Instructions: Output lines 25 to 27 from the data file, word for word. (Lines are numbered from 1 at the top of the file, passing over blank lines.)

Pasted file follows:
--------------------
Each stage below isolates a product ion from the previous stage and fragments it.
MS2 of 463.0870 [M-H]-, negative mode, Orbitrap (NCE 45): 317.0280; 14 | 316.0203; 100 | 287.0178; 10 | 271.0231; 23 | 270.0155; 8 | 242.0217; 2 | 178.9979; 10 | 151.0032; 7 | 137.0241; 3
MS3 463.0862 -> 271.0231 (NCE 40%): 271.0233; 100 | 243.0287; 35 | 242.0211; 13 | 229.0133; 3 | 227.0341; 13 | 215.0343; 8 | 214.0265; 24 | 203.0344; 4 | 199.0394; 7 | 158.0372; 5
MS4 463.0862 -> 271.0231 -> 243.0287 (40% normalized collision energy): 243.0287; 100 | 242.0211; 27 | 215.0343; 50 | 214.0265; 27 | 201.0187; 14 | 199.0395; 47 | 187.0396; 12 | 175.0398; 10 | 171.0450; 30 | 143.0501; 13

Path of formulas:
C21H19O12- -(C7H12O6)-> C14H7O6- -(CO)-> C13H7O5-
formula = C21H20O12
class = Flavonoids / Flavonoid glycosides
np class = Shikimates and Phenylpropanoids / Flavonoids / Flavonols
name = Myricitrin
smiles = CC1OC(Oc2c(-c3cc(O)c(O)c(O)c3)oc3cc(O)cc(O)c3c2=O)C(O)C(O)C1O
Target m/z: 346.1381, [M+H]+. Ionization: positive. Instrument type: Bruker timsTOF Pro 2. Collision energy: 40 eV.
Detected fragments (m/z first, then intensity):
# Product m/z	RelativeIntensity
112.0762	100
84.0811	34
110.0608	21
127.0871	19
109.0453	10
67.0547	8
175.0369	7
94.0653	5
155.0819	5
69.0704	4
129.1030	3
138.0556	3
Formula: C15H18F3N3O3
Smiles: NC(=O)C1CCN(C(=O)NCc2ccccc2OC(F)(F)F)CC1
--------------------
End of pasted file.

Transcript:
129.1030	3
138.0556	3
Formula: C15H18F3N3O3